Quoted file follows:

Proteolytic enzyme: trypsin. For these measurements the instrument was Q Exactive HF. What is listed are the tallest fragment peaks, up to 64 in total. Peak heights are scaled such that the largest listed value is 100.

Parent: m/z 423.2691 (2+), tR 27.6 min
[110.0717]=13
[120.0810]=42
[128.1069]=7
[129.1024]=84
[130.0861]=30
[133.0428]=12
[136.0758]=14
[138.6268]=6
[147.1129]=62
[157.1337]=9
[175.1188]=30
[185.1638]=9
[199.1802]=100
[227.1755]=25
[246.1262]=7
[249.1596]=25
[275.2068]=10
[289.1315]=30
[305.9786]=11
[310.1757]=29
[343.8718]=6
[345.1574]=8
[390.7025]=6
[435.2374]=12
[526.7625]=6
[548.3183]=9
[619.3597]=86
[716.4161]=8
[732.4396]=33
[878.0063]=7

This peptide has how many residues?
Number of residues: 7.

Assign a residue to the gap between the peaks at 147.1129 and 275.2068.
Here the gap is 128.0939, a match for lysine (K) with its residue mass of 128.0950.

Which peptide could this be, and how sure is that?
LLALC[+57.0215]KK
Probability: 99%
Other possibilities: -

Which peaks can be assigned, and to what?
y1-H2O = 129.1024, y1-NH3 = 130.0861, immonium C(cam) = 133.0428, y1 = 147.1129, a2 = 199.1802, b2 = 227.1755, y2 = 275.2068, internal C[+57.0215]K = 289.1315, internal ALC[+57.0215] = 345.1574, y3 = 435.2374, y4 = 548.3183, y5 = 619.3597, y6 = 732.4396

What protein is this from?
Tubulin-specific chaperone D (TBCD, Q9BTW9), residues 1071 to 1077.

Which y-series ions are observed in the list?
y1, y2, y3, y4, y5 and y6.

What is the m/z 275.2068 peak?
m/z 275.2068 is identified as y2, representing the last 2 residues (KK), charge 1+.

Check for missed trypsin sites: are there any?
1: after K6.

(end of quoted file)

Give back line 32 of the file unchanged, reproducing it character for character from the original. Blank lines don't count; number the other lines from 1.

[878.0063]=7